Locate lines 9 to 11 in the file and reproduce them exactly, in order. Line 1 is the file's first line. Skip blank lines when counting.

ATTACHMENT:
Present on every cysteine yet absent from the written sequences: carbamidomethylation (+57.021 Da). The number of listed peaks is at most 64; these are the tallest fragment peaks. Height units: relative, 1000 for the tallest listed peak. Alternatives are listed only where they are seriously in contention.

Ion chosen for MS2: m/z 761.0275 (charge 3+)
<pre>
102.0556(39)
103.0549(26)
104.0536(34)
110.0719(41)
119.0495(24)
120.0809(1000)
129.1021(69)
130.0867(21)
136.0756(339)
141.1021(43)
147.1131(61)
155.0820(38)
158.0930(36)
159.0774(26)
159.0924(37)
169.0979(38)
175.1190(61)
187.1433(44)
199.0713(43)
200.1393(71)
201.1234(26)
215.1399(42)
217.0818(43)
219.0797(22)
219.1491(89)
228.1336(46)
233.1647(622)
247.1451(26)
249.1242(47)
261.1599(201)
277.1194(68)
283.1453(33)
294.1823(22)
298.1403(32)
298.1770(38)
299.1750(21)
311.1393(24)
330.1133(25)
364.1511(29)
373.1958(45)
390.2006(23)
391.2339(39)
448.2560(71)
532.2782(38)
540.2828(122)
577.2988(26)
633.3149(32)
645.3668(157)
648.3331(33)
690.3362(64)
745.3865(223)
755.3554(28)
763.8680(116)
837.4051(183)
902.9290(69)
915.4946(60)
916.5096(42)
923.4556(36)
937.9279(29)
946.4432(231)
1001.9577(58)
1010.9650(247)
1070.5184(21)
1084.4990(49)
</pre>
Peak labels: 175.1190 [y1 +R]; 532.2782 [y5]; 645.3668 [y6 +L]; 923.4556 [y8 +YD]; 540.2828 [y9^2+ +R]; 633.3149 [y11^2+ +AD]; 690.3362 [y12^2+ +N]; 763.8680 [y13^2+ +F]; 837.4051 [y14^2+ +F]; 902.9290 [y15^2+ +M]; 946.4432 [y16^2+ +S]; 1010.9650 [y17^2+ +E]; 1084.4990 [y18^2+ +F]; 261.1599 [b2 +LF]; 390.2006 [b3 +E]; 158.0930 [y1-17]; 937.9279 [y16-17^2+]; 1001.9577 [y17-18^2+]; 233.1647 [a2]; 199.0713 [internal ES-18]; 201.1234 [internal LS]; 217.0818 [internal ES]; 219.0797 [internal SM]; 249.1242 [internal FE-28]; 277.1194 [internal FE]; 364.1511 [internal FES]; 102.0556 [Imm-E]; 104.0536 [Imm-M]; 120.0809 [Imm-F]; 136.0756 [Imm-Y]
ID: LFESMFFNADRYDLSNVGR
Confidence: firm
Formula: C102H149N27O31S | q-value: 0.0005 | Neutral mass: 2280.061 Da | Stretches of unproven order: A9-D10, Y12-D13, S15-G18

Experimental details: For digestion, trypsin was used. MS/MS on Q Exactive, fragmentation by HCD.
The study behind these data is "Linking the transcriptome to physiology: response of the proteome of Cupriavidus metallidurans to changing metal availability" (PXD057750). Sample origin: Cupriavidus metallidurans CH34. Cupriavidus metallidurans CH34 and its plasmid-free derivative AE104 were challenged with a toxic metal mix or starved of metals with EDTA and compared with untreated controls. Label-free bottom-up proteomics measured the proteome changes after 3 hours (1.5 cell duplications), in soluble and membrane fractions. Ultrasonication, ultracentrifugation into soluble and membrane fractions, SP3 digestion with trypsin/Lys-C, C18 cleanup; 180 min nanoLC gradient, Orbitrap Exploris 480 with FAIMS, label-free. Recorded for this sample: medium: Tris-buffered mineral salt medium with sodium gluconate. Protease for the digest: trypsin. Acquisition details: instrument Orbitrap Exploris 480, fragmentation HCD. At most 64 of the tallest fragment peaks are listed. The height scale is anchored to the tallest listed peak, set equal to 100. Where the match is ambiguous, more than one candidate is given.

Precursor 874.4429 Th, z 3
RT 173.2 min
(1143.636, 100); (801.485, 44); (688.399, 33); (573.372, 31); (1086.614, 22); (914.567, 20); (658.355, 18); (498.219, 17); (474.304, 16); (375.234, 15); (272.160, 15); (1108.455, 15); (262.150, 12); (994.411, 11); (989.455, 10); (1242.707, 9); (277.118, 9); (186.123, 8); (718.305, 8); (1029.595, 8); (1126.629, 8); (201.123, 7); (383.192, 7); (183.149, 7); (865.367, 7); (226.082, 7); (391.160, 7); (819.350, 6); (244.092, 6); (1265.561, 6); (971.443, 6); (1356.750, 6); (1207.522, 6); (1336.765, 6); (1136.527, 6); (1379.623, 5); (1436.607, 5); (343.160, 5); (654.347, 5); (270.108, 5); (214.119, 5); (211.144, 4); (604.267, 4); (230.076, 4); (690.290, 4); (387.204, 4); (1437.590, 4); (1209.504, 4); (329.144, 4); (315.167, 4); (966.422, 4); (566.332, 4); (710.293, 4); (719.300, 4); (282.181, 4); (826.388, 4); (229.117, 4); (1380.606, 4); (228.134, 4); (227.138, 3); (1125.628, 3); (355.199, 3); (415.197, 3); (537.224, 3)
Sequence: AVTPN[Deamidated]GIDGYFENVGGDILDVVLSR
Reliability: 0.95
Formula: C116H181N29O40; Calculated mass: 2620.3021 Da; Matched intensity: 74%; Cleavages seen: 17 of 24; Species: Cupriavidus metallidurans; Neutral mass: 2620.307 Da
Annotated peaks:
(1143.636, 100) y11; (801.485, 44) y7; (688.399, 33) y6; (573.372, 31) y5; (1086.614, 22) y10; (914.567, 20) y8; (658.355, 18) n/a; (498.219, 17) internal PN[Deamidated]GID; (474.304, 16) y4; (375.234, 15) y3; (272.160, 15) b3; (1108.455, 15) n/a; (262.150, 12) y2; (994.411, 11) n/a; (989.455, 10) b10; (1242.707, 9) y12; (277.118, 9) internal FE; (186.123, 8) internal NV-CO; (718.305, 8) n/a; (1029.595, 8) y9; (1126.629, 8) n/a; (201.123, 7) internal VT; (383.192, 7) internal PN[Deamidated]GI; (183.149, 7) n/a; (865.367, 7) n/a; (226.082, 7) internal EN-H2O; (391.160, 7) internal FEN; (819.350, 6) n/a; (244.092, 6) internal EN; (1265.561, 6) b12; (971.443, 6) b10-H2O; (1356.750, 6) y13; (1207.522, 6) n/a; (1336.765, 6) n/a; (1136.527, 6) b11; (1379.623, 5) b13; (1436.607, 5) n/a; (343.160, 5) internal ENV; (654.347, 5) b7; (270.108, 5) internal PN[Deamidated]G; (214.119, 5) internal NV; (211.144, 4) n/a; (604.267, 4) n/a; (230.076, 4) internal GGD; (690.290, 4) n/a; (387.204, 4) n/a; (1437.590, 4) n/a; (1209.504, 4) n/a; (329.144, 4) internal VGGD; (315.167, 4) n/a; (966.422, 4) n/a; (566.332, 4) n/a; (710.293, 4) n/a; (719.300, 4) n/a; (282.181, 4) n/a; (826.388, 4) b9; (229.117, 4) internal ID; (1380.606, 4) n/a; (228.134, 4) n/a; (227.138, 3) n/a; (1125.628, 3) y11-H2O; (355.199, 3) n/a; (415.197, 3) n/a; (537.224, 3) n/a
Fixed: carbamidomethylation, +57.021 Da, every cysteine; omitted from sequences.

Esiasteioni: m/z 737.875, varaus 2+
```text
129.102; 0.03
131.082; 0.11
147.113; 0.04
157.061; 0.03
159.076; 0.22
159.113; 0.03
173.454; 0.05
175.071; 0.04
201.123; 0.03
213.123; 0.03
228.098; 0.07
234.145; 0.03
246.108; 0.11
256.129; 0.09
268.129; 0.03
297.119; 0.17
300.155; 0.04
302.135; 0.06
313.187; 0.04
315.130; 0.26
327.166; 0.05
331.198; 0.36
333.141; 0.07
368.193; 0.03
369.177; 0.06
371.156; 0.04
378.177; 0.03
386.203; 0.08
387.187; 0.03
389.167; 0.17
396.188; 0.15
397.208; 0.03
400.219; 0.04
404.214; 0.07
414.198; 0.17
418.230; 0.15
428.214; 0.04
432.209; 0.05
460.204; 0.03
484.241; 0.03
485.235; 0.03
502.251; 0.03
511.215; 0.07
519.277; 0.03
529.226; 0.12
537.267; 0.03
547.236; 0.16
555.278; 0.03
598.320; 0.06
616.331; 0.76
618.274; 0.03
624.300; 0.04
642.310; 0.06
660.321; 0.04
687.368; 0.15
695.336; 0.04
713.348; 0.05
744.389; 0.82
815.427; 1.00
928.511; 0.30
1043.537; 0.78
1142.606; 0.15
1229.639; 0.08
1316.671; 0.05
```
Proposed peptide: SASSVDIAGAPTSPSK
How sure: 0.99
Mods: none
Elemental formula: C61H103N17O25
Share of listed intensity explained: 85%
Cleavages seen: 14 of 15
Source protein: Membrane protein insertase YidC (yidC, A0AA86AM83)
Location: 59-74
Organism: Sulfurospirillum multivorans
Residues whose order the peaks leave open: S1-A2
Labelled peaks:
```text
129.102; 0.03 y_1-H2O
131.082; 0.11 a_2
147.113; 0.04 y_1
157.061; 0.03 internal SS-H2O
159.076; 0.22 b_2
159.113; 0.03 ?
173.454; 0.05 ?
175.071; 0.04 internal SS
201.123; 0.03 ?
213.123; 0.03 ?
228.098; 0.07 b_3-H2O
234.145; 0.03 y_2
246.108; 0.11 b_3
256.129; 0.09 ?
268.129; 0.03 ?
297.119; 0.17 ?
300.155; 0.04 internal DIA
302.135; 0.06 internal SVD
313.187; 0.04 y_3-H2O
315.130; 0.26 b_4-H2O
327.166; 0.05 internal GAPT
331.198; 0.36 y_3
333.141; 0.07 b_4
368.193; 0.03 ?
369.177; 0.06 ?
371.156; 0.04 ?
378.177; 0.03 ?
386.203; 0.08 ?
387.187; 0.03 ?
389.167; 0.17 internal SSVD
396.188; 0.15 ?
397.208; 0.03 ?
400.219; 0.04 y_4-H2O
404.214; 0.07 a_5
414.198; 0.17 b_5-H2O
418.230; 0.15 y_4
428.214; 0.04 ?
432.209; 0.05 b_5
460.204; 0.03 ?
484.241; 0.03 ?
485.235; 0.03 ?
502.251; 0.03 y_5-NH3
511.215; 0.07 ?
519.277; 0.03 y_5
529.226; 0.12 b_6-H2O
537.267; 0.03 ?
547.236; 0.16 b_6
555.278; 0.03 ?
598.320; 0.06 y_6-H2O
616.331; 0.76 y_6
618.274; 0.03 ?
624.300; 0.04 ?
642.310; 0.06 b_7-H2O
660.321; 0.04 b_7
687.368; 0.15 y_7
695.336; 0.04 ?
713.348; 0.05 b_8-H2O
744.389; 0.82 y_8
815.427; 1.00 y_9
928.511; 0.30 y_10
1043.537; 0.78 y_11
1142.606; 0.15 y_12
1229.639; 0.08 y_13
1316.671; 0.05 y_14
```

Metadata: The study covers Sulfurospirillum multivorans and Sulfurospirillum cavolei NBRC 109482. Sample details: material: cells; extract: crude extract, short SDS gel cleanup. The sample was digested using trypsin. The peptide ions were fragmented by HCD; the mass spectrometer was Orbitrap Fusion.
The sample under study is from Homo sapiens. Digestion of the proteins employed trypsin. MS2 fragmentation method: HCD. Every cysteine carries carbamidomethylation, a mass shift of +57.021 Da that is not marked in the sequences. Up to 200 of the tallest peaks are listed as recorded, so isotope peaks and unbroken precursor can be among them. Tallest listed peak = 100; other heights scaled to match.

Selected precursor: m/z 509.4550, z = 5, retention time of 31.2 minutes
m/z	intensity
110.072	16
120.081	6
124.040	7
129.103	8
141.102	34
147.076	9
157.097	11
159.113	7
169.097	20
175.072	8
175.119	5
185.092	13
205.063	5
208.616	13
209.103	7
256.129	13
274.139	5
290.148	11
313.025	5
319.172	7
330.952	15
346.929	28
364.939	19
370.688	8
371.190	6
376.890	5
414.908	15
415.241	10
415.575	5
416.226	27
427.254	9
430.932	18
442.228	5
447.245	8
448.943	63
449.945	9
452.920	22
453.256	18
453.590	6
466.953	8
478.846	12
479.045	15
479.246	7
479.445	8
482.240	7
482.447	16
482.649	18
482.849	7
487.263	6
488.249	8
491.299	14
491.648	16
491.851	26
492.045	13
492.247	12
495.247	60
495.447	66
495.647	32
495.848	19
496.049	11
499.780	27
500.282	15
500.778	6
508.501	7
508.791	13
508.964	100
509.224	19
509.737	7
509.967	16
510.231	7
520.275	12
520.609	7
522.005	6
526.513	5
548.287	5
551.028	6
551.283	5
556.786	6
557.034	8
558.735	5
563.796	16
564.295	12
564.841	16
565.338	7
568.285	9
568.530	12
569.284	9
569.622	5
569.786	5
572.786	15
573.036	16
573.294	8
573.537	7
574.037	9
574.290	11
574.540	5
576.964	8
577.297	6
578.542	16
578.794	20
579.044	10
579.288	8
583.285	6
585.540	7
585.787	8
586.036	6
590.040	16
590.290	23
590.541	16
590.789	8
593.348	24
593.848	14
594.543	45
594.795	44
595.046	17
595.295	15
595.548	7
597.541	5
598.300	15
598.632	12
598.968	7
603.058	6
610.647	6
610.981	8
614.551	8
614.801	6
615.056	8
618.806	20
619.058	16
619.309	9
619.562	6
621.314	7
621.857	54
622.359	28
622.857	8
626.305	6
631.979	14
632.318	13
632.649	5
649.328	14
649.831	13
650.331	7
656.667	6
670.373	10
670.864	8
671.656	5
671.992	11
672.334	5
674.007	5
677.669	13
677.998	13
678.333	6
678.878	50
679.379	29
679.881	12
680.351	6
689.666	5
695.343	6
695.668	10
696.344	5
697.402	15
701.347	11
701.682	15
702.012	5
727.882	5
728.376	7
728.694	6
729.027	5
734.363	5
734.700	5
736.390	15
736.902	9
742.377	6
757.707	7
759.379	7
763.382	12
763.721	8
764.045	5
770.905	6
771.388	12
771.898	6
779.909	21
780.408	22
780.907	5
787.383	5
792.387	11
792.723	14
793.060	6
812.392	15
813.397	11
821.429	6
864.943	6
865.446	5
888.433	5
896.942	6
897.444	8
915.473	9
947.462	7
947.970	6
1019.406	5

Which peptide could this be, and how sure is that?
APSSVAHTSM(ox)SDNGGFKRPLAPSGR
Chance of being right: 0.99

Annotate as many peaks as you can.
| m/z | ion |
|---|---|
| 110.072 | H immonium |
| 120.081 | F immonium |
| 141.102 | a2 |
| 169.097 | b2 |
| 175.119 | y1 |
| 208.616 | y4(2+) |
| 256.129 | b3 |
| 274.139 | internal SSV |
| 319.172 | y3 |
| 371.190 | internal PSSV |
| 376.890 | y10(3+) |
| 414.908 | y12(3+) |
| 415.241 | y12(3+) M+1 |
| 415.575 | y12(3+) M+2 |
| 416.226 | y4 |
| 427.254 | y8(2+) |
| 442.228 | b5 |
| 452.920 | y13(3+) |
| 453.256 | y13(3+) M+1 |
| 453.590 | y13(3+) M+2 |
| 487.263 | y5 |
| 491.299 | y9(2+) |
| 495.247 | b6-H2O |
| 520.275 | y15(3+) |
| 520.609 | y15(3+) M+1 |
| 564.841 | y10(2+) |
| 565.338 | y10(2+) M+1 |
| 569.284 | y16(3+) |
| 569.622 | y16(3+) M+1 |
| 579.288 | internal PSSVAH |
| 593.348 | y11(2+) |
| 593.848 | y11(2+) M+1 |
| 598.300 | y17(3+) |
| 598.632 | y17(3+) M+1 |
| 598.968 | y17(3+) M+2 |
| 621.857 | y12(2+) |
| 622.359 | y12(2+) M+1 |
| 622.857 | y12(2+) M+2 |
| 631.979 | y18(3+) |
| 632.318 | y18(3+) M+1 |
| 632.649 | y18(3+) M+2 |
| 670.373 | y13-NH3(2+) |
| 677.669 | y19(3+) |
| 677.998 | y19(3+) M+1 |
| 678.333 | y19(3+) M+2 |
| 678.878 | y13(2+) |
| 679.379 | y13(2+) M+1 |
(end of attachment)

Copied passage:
120.0809(1000)
129.1021(69)
130.0867(21)